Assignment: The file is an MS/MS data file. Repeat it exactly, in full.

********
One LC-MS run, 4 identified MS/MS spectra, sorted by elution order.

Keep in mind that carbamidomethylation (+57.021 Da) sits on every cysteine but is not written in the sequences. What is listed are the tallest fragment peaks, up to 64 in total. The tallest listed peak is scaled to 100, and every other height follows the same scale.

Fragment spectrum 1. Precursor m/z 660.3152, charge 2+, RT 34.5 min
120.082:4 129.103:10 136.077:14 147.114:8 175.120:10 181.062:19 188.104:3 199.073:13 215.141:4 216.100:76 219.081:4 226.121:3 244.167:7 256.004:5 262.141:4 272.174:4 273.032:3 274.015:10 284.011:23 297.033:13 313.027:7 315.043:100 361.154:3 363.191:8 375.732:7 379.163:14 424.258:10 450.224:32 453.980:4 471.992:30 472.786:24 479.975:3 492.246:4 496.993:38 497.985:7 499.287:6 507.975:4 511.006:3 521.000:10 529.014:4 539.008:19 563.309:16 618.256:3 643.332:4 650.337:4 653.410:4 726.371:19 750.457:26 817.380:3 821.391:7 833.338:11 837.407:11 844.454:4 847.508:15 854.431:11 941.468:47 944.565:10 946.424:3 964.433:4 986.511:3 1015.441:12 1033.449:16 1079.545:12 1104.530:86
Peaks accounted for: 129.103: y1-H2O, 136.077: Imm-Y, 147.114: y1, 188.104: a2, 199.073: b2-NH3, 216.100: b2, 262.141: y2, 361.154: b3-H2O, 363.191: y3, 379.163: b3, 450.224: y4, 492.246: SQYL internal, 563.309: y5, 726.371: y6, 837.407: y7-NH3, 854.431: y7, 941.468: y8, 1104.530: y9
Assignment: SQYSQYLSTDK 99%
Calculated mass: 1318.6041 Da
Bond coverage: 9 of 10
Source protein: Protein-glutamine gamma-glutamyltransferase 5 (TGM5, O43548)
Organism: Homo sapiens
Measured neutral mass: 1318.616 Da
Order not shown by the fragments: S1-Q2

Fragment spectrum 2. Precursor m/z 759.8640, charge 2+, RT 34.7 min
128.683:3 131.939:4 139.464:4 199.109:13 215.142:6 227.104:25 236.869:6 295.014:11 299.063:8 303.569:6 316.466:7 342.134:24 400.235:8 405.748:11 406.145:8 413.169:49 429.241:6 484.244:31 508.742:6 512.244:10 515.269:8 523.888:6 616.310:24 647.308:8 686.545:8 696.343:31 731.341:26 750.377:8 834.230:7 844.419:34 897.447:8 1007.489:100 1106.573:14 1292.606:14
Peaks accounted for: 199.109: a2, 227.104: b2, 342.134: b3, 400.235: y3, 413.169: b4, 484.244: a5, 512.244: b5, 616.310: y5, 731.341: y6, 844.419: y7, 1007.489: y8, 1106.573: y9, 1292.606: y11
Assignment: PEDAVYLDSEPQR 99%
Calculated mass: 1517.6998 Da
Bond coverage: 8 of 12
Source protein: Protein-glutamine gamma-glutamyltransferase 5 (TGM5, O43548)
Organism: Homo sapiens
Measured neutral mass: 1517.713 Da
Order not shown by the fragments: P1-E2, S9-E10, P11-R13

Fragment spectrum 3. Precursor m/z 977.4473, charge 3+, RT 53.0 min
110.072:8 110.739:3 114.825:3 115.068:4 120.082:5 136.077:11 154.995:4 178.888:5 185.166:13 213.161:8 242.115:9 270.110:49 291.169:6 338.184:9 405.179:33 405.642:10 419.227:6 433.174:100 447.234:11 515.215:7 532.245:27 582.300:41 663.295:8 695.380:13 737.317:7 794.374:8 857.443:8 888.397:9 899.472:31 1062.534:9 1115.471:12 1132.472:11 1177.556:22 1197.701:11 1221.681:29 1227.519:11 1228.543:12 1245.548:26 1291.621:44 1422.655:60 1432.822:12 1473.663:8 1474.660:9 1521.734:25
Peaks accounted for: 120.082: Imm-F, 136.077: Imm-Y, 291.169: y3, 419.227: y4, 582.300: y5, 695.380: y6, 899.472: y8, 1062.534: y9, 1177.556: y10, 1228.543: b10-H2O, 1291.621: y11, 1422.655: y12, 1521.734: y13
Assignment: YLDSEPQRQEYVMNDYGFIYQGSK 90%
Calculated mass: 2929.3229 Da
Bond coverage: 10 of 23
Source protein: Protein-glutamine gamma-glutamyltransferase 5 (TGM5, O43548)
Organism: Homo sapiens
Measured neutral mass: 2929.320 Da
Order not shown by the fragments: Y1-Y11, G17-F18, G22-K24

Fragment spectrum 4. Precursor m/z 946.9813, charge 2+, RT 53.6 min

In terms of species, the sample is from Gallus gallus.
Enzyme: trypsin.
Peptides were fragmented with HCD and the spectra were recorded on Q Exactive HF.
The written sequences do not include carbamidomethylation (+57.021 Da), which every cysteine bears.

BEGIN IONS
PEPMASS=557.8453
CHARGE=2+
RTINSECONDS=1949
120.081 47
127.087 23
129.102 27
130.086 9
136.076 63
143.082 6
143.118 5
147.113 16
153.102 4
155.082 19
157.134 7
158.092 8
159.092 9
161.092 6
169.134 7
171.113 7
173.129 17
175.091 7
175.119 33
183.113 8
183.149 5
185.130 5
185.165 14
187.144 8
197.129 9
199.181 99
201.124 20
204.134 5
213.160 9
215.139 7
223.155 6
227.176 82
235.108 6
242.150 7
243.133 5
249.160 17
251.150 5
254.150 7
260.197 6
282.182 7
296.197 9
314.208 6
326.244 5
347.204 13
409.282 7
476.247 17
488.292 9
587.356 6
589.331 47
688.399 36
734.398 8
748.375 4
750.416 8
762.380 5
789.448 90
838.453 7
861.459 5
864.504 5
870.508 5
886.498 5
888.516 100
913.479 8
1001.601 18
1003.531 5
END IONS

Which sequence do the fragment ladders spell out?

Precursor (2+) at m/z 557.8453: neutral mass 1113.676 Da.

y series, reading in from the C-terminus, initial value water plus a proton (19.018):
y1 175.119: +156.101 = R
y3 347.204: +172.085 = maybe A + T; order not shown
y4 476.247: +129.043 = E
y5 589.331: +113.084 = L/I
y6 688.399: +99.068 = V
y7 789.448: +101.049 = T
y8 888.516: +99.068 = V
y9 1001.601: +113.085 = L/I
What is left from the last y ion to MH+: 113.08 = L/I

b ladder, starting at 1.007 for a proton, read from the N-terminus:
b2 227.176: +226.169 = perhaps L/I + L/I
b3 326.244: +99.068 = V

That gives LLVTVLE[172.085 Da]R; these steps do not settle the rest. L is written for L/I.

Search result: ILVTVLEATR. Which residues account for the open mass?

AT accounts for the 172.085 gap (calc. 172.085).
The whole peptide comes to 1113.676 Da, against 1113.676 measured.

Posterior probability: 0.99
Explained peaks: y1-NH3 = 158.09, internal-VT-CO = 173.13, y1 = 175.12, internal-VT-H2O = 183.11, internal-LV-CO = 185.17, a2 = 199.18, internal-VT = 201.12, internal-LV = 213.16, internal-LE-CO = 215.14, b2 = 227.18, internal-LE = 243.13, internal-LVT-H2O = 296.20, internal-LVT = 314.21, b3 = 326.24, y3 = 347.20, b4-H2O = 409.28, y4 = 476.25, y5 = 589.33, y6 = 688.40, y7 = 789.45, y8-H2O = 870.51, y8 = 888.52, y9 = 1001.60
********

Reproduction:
One LC-MS run, 4 identified MS/MS spectra, sorted by elution order.

Keep in mind that carbamidomethylation (+57.021 Da) sits on every cysteine but is not written in the sequences. What is listed are the tallest fragment peaks, up to 64 in total. The tallest listed peak is scaled to 100, and every other height follows the same scale.

Fragment spectrum 1. Precursor m/z 660.3152, charge 2+, RT 34.5 min
120.082:4 129.103:10 136.077:14 147.114:8 175.120:10 181.062:19 188.104:3 199.073:13 215.141:4 216.100:76 219.081:4 226.121:3 244.167:7 256.004:5 262.141:4 272.174:4 273.032:3 274.015:10 284.011:23 297.033:13 313.027:7 315.043:100 361.154:3 363.191:8 375.732:7 379.163:14 424.258:10 450.224:32 453.980:4 471.992:30 472.786:24 479.975:3 492.246:4 496.993:38 497.985:7 499.287:6 507.975:4 511.006:3 521.000:10 529.014:4 539.008:19 563.309:16 618.256:3 643.332:4 650.337:4 653.410:4 726.371:19 750.457:26 817.380:3 821.391:7 833.338:11 837.407:11 844.454:4 847.508:15 854.431:11 941.468:47 944.565:10 946.424:3 964.433:4 986.511:3 1015.441:12 1033.449:16 1079.545:12 1104.530:86
Peaks accounted for: 129.103: y1-H2O, 136.077: Imm-Y, 147.114: y1, 188.104: a2, 199.073: b2-NH3, 216.100: b2, 262.141: y2, 361.154: b3-H2O, 363.191: y3, 379.163: b3, 450.224: y4, 492.246: SQYL internal, 563.309: y5, 726.371: y6, 837.407: y7-NH3, 854.431: y7, 941.468: y8, 1104.530: y9
Assignment: SQYSQYLSTDK 99%
Calculated mass: 1318.6041 Da
Bond coverage: 9 of 10
Source protein: Protein-glutamine gamma-glutamyltransferase 5 (TGM5, O43548)
Organism: Homo sapiens
Measured neutral mass: 1318.616 Da
Order not shown by the fragments: S1-Q2

Fragment spectrum 2. Precursor m/z 759.8640, charge 2+, RT 34.7 min
128.683:3 131.939:4 139.464:4 199.109:13 215.142:6 227.104:25 236.869:6 295.014:11 299.063:8 303.569:6 316.466:7 342.134:24 400.235:8 405.748:11 406.145:8 413.169:49 429.241:6 484.244:31 508.742:6 512.244:10 515.269:8 523.888:6 616.310:24 647.308:8 686.545:8 696.343:31 731.341:26 750.377:8 834.230:7 844.419:34 897.447:8 1007.489:100 1106.573:14 1292.606:14
Peaks accounted for: 199.109: a2, 227.104: b2, 342.134: b3, 400.235: y3, 413.169: b4, 484.244: a5, 512.244: b5, 616.310: y5, 731.341: y6, 844.419: y7, 1007.489: y8, 1106.573: y9, 1292.606: y11
Assignment: PEDAVYLDSEPQR 99%
Calculated mass: 1517.6998 Da
Bond coverage: 8 of 12
Source protein: Protein-glutamine gamma-glutamyltransferase 5 (TGM5, O43548)
Organism: Homo sapiens
Measured neutral mass: 1517.713 Da
Order not shown by the fragments: P1-E2, S9-E10, P11-R13

Fragment spectrum 3. Precursor m/z 977.4473, charge 3+, RT 53.0 min
110.072:8 110.739:3 114.825:3 115.068:4 120.082:5 136.077:11 154.995:4 178.888:5 185.166:13 213.161:8 242.115:9 270.110:49 291.169:6 338.184:9 405.179:33 405.642:10 419.227:6 433.174:100 447.234:11 515.215:7 532.245:27 582.300:41 663.295:8 695.380:13 737.317:7 794.374:8 857.443:8 888.397:9 899.472:31 1062.534:9 1115.471:12 1132.472:11 1177.556:22 1197.701:11 1221.681:29 1227.519:11 1228.543:12 1245.548:26 1291.621:44 1422.655:60 1432.822:12 1473.663:8 1474.660:9 1521.734:25
Peaks accounted for: 120.082: Imm-F, 136.077: Imm-Y, 291.169: y3, 419.227: y4, 582.300: y5, 695.380: y6, 899.472: y8, 1062.534: y9, 1177.556: y10, 1228.543: b10-H2O, 1291.621: y11, 1422.655: y12, 1521.734: y13
Assignment: YLDSEPQRQEYVMNDYGFIYQGSK 90%
Calculated mass: 2929.3229 Da
Bond coverage: 10 of 23
Source protein: Protein-glutamine gamma-glutamyltransferase 5 (TGM5, O43548)
Organism: Homo sapiens
Measured neutral mass: 2929.320 Da
Order not shown by the fragments: Y1-Y11, G17-F18, G22-K24

Fragment spectrum 4. Precursor m/z 946.9813, charge 2+, RT 53.6 min

In terms of species, the sample is from Gallus gallus.
Enzyme: trypsin.
Peptides were fragmented with HCD and the spectra were recorded on Q Exactive HF.
The written sequences do not include carbamidomethylation (+57.021 Da), which every cysteine bears.

BEGIN IONS
PEPMASS=557.8453
CHARGE=2+
RTINSECONDS=1949
120.081 47
127.087 23
129.102 27
130.086 9
136.076 63
143.082 6
143.118 5
147.113 16
153.102 4
155.082 19
157.134 7
158.092 8
159.092 9
161.092 6
169.134 7
171.113 7
173.129 17
175.091 7
175.119 33
183.113 8
183.149 5
185.130 5
185.165 14
187.144 8
197.129 9
199.181 99
201.124 20
204.134 5
213.160 9
215.139 7
223.155 6
227.176 82
235.108 6
242.150 7
243.133 5
249.160 17
251.150 5
254.150 7
260.197 6
282.182 7
296.197 9
314.208 6
326.244 5
347.204 13
409.282 7
476.247 17
488.292 9
587.356 6
589.331 47
688.399 36
734.398 8
748.375 4
750.416 8
762.380 5
789.448 90
838.453 7
861.459 5
864.504 5
870.508 5
886.498 5
888.516 100
913.479 8
1001.601 18
1003.531 5
END IONS

Which sequence do the fragment ladders spell out?

Precursor (2+) at m/z 557.8453: neutral mass 1113.676 Da.

y series, reading in from the C-terminus, initial value water plus a proton (19.018):
y1 175.119: +156.101 = R
y3 347.204: +172.085 = maybe A + T; order not shown
y4 476.247: +129.043 = E
y5 589.331: +113.084 = L/I
y6 688.399: +99.068 = V
y7 789.448: +101.049 = T
y8 888.516: +99.068 = V
y9 1001.601: +113.085 = L/I
What is left from the last y ion to MH+: 113.08 = L/I

b ladder, starting at 1.007 for a proton, read from the N-terminus:
b2 227.176: +226.169 = perhaps L/I + L/I
b3 326.244: +99.068 = V

That gives LLVTVLE[172.085 Da]R; these steps do not settle the rest. L is written for L/I.

Search result: ILVTVLEATR. Which residues account for the open mass?

AT accounts for the 172.085 gap (calc. 172.085).
The whole peptide comes to 1113.676 Da, against 1113.676 measured.

Posterior probability: 0.99
Explained peaks: y1-NH3 = 158.09, internal-VT-CO = 173.13, y1 = 175.12, internal-VT-H2O = 183.11, internal-LV-CO = 185.17, a2 = 199.18, internal-VT = 201.12, internal-LV = 213.16, internal-LE-CO = 215.14, b2 = 227.18, internal-LE = 243.13, internal-LVT-H2O = 296.20, internal-LVT = 314.21, b3 = 326.24, y3 = 347.20, b4-H2O = 409.28, y4 = 476.25, y5 = 589.33, y6 = 688.40, y7 = 789.45, y8-H2O = 870.51, y8 = 888.52, y9 = 1001.60